Under the new immigration system, set to come into force on 1 January 2021, freedom of movement for EU/EEA/Swiss ('EU') citizens will end. Just like non-EU nationals, EU citizens who are not settled in the UK will have to apply for working visas if they wish to come work in the UK. Conversely, employers wanting to hire EU workers will have to apply for a migrant sponsor licence, just like they have to do now for third-party nationals.
Being a sponsor does not mean that the employer has to pay for the migrant worker’s visa application. It simply means that as a UK company wanting to hire overseas workers, the Home Office will do a check on the company’s organisation and trustworthiness in dealing with migrant workers, and assess whether the company is able to monitor and follow that their migrant employees comply with their visa conditions.
There are two types of working visas, and similarly, companies can get a licence to hire either type of worker. The first one is the Tier 2 worker visa, tailored towards non-British nationals coming to the UK as skilled workers with permanent, long-term job offers. This post will focus on how to apply for sponsorship to sponsor those Tier 2 workers. The second type is the Tier 5 worker, who comes to the UK temporarily. Good examples are seasonal workers (e.g. in agriculture) or charity workers.
For both types of sponsorship licence, the Home Office announced in February 2020 that “Employers not currently approved by the Home Office to be a sponsor should consider doing so now if they think they will want to sponsor skilled migrants, including from the EU, from early 2021." If you are an employer who intends to hire non-British workers from January 2020 onwards, it is now beyond time to apply for your sponsor licence, especially since the government has announced multiple changes to the sponsorship system which will make it easier for businesses to obtain a licence.
To facilitate the transition from free movement laws to the new points-based system, the government has proposed to lift the “cap” on numbers of migrant workers, meaning there is no longer a limit on how many companies can obtain such a licence every year. The government has also announced that the required skill level for sponsored job role will be reduced from January onwards, and roles requiring a skill level equivalent (roughly) to A-levels will be eligible for sponsorship, instead of the higher requirement of bachelor’s degree that is in place today. This, again, is to smoothen the transition from EU free movement to the stricter migration rules of the points-based system. Additionally, from January onwards, the Resident Labour Market Test (RLMT) will no longer apply, meaning that you will be able to hire foreign workers even if there are suitably qualified resident workers able to fill the role for which you are recruiting. This was previously not the case.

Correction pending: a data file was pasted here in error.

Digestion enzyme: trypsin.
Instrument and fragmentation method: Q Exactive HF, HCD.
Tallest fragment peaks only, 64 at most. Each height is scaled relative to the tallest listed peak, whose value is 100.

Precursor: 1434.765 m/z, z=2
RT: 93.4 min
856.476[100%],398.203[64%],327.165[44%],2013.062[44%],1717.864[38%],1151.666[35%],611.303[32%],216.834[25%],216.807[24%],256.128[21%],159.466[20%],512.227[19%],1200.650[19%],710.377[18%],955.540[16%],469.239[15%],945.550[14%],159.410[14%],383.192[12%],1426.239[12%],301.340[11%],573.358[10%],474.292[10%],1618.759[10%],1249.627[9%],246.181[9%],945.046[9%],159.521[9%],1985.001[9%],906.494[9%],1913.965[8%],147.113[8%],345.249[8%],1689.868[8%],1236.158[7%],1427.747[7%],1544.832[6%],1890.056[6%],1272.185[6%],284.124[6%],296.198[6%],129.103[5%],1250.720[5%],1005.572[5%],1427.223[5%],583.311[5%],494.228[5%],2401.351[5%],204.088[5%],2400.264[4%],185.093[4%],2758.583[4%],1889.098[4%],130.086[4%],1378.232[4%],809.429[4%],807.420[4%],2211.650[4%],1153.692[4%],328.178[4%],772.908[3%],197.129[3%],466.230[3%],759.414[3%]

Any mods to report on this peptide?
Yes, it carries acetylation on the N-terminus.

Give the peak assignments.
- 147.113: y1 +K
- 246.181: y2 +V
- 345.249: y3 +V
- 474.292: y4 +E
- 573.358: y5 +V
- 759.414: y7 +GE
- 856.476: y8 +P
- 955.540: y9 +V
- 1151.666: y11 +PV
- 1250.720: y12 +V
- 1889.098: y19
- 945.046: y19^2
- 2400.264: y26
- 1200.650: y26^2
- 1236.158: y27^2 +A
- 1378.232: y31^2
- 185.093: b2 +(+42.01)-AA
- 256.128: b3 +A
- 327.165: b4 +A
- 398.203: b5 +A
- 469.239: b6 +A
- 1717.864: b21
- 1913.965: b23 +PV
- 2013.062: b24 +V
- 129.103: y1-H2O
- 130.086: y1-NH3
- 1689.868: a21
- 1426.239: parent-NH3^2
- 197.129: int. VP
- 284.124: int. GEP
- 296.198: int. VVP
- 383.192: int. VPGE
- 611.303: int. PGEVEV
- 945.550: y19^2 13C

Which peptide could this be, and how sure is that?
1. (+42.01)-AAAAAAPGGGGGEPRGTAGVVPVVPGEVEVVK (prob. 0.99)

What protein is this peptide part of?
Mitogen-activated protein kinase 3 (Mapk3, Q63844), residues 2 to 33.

For all of these reasons, now seems like the perfect time to apply for a Tier 2 Sponsor Licence. So how should a business go about the application? Applications are made to a specific Tier 2 Sponsor Licence applications team at the Home Office. The process involves two different steps: an initial online form, and then a file of hard copy supporting documents which are due to be submitted within 5 working days of the online form.
The basic criteria that a company needs to meet to receive a sponsorship licence are numerous. Firstly, the business must be based in the UK. Secondly, the business must be “genuine,” and trading lawfully in the UK, meaning that the business will have to provide details of their organisational and sectoral structure. Supporting documents will need to include, for example, an up to date hierarchy chart detailing any owner, director and board members.
Thirdly, the business must be “honest, dependable and reliable,” a subjective and relatively vague requirement which is usually proven by submitting previous projects, reviews and contracts that show that the company lives up to its promises. Broadly, the supporting documents serve to show the Home Office that the sponsor company is capable of complying with sponsor duties and responsibilities and does not pose a threat to immigration control. The more details the sponsor provides, the better. That is why the business owner will also have to include details about the role(s) they are looking to fill, to ensure that these roles meet the skill, salary and qualification requirements for eligibility for foreign workers.
As such, to hold a Tier 2 Sponsor licence, the applicant organisation must have Human Resources systems in place to ensure that they are able to meet the various sponsor's duties and responsibilities as set out in the guidance. No details are provided as to what such a system entails, but broadly, the company must use this system to ensure accurate monitoring of employees’ immigration status, track and record their work attendance, and keeping copies of relevant documents for each employee.
As reiterated in the guidance, sponsorship is a privilege, not a right. That is why the process is not as straightforward as it could be – the applicant company has to earn the privilege of being a sponsor, and the burden of proof lies on them to demonstrate that they have done so. If you are looking to hire overseas workers, do not hesitate to contact us to help you with your Tier 2 Sponsor Licence application.
If you have any questions regarding absences or the EU settlement scheme, please do not hesitate to contact us here or send us a question on WhatsApp.